Finnian Johnson makes his break on the Tamworth Country Music Festival stage alongside Troy Cassar-Daley

When Finnian Johnson of Cessnock said he wanted to play the guitar, it was something his dad, Scott, had heard before. His older brothers had either tried and lost interest or set the guitar aside altogether.

"It didn't last long," Finnian’s dad, Scott Johnson said. He had dabbled in music when he young: "I just never carried on with it."

Finnian is the youngest of four kids in the Johnson house.

"Ok," his dad told him. "A new set of strings on the old guitar, and I'll teach you four chords, and when you come back with three songs, I'll get you guitar lessons."

Finnian started Year 11 at St Joseph’s at Lochinvar on Tuesday.

"I'd rather be doing music full-time than going to school," he said over the phone. The Johnsons had just returned home from two weeks at the Tamworth Country Music Festival.

"I'm 15. Mum's making me – I have to finish Year 11 and 12. Well, 11 – we'll see how we go with 12. It's hard as it is, but everything helps. I've got plenty of time."

It had been a big few days for Finnian. On Sunday, he played to around 1000 country music fans at Tamworth's Bicentennial Park at the Country Music Festival's closing concert. Kids in the iconic Tamworth festival hats lined the front of the stage. The grown-ups relaxed, sprawled in camp chairs and on picnic blankets.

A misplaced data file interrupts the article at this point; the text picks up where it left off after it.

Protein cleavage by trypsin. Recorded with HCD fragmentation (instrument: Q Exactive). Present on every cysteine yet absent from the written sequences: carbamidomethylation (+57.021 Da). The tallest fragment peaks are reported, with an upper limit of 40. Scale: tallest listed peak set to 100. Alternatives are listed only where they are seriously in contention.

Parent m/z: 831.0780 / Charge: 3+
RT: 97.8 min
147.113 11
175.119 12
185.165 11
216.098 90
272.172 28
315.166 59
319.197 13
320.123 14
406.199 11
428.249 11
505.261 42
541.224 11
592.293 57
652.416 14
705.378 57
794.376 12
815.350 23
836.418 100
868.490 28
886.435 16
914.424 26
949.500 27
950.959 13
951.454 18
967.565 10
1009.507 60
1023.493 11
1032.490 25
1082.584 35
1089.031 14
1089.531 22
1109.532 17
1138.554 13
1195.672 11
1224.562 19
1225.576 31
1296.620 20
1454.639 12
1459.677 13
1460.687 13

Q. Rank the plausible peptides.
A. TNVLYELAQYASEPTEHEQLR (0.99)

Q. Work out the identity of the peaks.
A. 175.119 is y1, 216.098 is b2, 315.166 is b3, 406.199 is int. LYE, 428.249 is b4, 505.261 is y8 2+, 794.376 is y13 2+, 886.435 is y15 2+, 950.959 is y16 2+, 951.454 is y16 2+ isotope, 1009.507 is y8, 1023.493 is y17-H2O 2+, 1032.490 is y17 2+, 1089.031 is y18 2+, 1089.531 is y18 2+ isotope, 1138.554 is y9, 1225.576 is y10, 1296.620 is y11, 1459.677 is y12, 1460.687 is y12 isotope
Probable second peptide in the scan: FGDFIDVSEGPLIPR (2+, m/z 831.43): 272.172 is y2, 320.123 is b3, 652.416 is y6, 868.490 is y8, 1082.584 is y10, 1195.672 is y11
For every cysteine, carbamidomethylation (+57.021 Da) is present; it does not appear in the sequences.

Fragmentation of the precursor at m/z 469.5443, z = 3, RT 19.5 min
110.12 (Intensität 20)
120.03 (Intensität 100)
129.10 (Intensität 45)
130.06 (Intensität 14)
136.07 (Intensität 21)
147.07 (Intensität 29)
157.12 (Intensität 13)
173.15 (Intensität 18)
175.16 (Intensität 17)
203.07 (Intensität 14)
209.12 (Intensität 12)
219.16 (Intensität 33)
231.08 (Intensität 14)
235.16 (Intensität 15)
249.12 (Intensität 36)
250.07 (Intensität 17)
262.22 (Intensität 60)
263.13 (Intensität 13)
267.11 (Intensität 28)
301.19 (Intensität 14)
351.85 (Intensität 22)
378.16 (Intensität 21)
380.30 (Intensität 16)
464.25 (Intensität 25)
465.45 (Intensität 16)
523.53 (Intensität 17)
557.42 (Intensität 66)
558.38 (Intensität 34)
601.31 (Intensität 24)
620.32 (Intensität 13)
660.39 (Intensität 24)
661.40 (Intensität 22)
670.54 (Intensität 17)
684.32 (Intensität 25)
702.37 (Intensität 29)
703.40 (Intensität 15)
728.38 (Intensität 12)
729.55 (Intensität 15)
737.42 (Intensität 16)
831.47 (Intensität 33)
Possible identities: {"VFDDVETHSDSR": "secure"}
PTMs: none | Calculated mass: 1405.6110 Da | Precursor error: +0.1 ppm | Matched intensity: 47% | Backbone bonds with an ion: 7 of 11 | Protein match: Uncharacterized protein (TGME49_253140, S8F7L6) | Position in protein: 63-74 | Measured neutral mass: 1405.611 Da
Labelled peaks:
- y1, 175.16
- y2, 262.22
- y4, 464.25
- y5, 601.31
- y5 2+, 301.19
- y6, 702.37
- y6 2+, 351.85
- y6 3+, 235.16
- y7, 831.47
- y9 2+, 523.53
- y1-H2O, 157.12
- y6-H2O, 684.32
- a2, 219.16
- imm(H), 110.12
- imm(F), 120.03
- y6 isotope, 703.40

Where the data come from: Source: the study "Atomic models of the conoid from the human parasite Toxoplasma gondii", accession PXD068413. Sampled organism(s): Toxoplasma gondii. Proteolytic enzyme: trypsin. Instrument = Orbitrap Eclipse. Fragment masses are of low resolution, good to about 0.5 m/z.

Bicentennial Park draws some of the biggest crowds for the festival. It’s free, live-streamed and stages an eclectic mix of acts from across town – from Peel Street buskers to festival headliners.

The rain arrived at the tail end of the festival. A stormy downpour had delayed the previous night's concert before it went ahead. The weather doesn’t much bother Tamworth fans. In 2004, a massive flood inundated town. Camper trailers lined the roads, up to their axles in brown water. A photo of a man with blue denim shirt unbuttoned, jeans soaked through, tinny in hand with a beaming smile at the camera as he rides on the side rail of his ute, camper in tow, wading through the flood sums up the Tamworthian attitude to weather at Festival time. When the heat turns into a storm, the campers batten down the tents, the fans slip under umbrellas and ponchos and hats, and the stars take to the stage undeterred by water dripping in at the edges. The show goes on.

Three chords for three songs

"I think it was about 10 or 15 minutes and he came back with the three songs," Mr Johnson said, reminiscing about the turnng point for his son’s music career. "That was it."

Finnian had a new guitar that Christmas and started taking lessons with a local tutor who wanted to teach him rock 'n’ roll.

"Country is definitely the way I'm going to go," he said. "I guess [it's] the stories that the songs tell. I grew up, and dad was always playing Troy Cassar-Daley over the stereo. You hear the music that man sings about, and it is just so real and true, and I just want to do that."

I grew up, and dad was always playing Troy Cassar-Daley over the stereo. You hear the music that man sings about, and it is just so real and true, and I just want to do that.